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CP Railway shipping crude from new terminal

BISMARCK (AP) -- Canadian Pacific Railway Ltd. has begun shipping rich Bakken crude to the Gulf Coast from a rail-loading facility under construction in western North Dakota.

Pasadena, Texas-based U.S. Development Group LLC is building the terminal near the ghost town of Van Hook, about a dozen miles south of New Town in southern Mountrail County.

Canadian Pacific spokesman Ed Greenberg said the Calgary-based railroad has been moving small shipments of crude from the facility since last month.

U.S. Development Group spokeswoman Meg Martin said the facility is slated for completion this summer and will have the capacity to load 30 unit trains per month. The mile-long unit trains typically consist of up to 104 railcars, with each car containing about 650 barrels of crude.

The company said the terminal's initial capacity is about 35,000 gallons daily, or about half the capacity of a typical unit train. The cost of the new terminal was not disclosed.

Martin said Canadian Pacific is the only railroad using the facility and most of the shipments will be bound for U.S. Development's terminal in St. James, La., some 1,800 miles away. North Dakota surpassed Louisiana in 2009 as the fourth-largest oil-producing U.S. state.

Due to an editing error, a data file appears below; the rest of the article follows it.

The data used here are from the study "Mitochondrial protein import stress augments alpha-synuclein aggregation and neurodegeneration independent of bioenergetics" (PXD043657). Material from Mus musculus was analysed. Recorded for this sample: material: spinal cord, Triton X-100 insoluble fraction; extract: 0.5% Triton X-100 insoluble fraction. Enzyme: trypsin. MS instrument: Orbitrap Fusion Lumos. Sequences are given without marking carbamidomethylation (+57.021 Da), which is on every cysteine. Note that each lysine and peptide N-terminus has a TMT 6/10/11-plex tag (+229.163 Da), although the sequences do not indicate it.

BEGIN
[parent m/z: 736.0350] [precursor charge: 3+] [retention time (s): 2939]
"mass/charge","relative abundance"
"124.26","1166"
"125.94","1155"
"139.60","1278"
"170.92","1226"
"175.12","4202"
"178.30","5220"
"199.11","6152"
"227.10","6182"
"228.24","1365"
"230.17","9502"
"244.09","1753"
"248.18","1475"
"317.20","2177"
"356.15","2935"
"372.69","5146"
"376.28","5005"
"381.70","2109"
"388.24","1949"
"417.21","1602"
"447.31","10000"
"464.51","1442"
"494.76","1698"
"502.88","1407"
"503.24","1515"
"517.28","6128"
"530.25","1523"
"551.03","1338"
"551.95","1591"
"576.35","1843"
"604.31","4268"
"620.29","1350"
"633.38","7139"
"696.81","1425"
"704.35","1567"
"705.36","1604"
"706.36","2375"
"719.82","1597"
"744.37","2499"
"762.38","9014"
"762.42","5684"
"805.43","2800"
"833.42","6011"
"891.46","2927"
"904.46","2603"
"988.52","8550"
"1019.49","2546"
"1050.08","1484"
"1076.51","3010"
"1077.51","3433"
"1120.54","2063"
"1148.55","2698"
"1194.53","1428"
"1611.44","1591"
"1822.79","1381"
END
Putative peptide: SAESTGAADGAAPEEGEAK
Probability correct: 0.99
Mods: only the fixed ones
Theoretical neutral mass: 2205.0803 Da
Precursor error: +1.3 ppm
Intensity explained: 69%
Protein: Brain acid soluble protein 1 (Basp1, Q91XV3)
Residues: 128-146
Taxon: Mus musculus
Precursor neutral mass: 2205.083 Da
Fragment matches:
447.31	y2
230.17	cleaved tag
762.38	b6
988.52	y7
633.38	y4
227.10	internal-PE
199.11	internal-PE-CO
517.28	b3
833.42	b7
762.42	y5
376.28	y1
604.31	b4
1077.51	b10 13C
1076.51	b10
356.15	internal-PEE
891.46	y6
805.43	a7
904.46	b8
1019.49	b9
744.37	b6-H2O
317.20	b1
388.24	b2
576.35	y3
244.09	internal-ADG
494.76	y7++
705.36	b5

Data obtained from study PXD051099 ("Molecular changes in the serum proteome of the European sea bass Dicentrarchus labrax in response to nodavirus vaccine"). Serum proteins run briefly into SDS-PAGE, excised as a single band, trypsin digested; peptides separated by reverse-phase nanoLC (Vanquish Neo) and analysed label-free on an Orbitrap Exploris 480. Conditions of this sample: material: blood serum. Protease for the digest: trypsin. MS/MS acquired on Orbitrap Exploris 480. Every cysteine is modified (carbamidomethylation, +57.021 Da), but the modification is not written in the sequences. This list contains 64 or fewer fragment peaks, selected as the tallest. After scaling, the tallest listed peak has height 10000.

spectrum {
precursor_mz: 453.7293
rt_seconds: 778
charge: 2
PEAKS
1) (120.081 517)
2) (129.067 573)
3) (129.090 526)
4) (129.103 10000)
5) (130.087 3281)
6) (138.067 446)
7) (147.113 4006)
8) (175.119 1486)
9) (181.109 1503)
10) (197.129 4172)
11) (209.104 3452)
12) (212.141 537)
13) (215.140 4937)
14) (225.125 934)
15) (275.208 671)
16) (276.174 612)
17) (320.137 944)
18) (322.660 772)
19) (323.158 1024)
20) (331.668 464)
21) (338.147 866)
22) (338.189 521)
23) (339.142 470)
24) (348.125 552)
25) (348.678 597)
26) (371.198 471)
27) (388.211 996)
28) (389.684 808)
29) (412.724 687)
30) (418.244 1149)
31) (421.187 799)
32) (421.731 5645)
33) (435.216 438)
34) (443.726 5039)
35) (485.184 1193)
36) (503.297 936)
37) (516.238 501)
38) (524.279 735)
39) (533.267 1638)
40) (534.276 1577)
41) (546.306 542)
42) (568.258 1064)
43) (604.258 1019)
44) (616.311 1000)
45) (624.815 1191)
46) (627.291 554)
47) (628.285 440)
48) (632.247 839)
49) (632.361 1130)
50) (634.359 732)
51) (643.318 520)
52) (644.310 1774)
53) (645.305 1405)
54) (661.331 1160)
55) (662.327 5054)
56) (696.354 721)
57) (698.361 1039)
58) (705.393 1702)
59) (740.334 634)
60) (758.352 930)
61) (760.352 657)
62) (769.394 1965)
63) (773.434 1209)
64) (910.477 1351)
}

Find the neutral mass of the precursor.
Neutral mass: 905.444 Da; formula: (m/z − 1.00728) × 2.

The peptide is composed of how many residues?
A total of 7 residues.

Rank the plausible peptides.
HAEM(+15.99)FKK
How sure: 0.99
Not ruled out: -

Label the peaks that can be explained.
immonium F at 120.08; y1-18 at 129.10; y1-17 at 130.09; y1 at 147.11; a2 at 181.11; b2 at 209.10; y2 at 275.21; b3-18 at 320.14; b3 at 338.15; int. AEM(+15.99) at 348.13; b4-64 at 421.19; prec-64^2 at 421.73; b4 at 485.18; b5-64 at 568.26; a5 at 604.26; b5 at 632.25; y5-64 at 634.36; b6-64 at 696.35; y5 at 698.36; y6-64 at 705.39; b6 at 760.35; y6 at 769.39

North Dakota oil producers increasingly have been shipping barrels to Louisiana and other more profitable markets not served by pipelines.

Justin Kringstad, director of the North Dakota Pipeline Authority, said the new terminal near Van Hook is the 12th such facility to be built in North Dakota since 2008. Three other rail-loading facilities are planned in the oil patch, he said.

Rail shipments account for about one-quarter of the more than 530,000 barrels produced daily in North Dakota, Kringstad said.

BNSF Railway Co. hauls about 75 percent of the oil that currently leaves North Dakota by train, Kringstad said.

Canadian Pacific plans to invest about $100 million to upgrade its main line in the region to handle increased Bakken crude shipments, Greenberg said.